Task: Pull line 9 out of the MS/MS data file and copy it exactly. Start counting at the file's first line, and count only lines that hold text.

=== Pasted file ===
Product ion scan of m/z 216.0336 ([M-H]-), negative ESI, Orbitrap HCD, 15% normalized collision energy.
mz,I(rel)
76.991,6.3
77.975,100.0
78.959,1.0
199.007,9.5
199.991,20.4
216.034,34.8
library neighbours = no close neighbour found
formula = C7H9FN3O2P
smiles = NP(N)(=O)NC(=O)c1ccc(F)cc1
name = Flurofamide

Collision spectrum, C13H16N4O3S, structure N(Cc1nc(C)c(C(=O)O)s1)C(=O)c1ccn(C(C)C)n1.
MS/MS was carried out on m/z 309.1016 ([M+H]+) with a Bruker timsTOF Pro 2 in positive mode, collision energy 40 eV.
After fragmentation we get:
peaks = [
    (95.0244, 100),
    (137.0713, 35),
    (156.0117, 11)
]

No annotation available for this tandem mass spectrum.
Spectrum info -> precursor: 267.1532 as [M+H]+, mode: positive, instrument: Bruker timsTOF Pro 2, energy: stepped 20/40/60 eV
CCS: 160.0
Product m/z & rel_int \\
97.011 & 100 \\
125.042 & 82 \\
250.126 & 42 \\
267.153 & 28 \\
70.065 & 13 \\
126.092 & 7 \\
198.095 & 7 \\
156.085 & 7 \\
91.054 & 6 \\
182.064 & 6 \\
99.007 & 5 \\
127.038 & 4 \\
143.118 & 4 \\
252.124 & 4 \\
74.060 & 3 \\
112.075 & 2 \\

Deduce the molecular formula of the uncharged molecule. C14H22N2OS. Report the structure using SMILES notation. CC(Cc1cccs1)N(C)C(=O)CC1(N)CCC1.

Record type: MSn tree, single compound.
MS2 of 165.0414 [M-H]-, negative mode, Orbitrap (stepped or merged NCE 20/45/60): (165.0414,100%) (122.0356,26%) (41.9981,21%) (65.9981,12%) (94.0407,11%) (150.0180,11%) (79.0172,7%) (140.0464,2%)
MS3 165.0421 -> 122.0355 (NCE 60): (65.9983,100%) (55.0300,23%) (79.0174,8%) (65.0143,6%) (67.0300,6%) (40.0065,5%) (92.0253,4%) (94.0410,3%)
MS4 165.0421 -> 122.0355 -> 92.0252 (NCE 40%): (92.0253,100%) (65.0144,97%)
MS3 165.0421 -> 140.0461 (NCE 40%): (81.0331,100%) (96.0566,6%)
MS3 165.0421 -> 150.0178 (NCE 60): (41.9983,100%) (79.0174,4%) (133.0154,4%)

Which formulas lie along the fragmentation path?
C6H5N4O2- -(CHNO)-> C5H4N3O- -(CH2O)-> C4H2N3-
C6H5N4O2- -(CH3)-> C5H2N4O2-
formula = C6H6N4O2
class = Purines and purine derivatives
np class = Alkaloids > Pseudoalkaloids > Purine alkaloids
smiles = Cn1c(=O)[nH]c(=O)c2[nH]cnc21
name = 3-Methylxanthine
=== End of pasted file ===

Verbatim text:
library neighbours = no close neighbour found